Thursday, February 14, 2013

The Communicability of Self-Knowledge

In a recent post, I said:
I can know that I myself am elect without knowing anyone else is. Paul names specific elect individuals in his letters. Why should my knowing that I am elect be any more of a problem than the fact these individuals could know that they were elect even during their own lifetimes? 
One objection to this has been that I can’t have deduced self-knowledge from Scripture, for if I had, it would be truth I could “readily communicate to others.” I said in that post that this objection is question-begging. To expand on that, why does philosophic knowledge require that I be able to communicate the account of my knowledge to others?

Given Scripturalism, divine revelation is necessary and sufficient for philosophic knowledge. So suppose that God revealed “[no one] knows a person’s thoughts except the spirit of that person,” allowing for trivial exceptions like God. Now, would I be able to prove to you, reader, that I actually believe this to be divine revelation? Not necessarily. After all, Scripturalism would dictate that your knowledge of my knowledge of what I actually believe must come through divine revelation. Even if you could know things about me, I’m not unquestionably trustworthy. So apart from divine revelation, what I would say I believe isn’t necessarily what I actually believe. You could take what I say I believe for granted, but your belief about what I believe is still opinion, not knowledge. But would an inability on my part to epistemically enlighten you about my reflexive knowledge mean I am myself am unable to account for it? Of course not, given a person’s thoughts can be known by his spirit.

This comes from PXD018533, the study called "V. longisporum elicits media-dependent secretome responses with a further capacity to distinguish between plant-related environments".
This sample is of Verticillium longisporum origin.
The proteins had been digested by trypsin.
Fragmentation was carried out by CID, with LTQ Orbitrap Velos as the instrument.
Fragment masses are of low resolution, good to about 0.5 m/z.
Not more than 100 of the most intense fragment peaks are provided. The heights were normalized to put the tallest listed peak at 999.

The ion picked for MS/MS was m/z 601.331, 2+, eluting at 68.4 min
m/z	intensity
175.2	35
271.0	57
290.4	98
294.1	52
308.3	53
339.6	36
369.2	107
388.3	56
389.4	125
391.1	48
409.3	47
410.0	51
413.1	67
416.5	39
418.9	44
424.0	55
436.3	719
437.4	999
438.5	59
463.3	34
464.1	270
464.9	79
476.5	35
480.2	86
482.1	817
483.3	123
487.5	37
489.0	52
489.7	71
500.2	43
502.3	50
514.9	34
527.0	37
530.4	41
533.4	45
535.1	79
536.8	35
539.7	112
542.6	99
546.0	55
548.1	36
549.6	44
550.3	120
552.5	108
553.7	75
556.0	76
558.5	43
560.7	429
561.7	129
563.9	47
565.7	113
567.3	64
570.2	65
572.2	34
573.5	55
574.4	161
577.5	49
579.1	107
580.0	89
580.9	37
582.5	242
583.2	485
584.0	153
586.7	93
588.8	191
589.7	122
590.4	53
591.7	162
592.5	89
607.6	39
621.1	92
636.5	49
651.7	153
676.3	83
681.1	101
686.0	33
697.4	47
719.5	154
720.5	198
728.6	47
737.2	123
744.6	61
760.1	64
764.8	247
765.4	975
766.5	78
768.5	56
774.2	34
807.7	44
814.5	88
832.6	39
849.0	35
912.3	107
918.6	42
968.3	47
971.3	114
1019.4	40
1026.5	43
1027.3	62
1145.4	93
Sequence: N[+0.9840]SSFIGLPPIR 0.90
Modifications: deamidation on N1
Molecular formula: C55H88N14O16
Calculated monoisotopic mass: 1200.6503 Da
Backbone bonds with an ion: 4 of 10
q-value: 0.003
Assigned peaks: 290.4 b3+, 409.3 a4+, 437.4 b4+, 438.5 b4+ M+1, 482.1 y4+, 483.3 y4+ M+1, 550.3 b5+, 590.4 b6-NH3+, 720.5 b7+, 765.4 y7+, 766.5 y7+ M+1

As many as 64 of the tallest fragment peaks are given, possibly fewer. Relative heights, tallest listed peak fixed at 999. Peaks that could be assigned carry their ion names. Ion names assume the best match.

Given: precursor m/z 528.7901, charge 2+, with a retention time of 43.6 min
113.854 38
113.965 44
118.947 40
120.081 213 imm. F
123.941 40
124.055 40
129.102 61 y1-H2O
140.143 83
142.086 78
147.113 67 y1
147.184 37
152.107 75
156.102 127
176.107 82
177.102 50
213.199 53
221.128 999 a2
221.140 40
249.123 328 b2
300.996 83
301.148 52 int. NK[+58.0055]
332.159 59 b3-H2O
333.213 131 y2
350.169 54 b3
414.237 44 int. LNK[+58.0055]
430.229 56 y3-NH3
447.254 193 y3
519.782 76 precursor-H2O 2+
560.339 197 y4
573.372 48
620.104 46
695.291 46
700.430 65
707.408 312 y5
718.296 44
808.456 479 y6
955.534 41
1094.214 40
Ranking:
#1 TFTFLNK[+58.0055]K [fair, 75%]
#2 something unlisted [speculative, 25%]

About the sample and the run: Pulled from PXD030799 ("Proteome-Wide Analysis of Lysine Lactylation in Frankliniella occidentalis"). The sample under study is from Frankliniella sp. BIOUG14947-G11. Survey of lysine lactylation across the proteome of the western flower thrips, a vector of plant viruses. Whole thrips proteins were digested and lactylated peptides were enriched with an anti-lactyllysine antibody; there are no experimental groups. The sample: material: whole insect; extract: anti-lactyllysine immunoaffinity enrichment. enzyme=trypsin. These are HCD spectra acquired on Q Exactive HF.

And remember, the argument for self-knowledge I have provided isn’t predicated on my ability to show that I actually believe it or, for that matter, any other proposition. Once again, here is the argument:
P1. Knowledge precludes the possibility of error.
P2. If you may not be a sheep, you cannot know you’ve heard the voice of the Shepherd.
P3. If you cannot know you’ve heard the voice of the Shepherd, you cannot know which propositions are God-breathed.
P4. If you cannot know which propositions are God-breathed, you cannot know anything.
P5. You may not be a sheep.
C. You don’t know anything.  
P1. is by definition (cf. link).
P2. and P3. follow from John 8:43-47, 10:1-5, 26, 1 John 4:1-6, etc. Essentially, the point is that only regenerates can know the canon of Scripture (link) because only regenerates can know that they aren’t suppressing God’s self-authenticating and revealed truth in unrighteousness.
P4. is Scripturalism. 
Which premise requires my belief in it in order for the reader to know it? I have shown that at the present time, beliefs about oneself and particularly one’s regenerate status are knowable. That doesn’t imply anyone else can know that I actually believe any of what I’ve argued, but it’s still an account for the general necessity of self-knowledge. Focusing on whether I actually know myself doesn’t affect the truth or falsity of this argument. So even if it were a problem (though it’s not) that I can’t directly communicate my self-knowledge to others, this objection is a red herring against the above argument.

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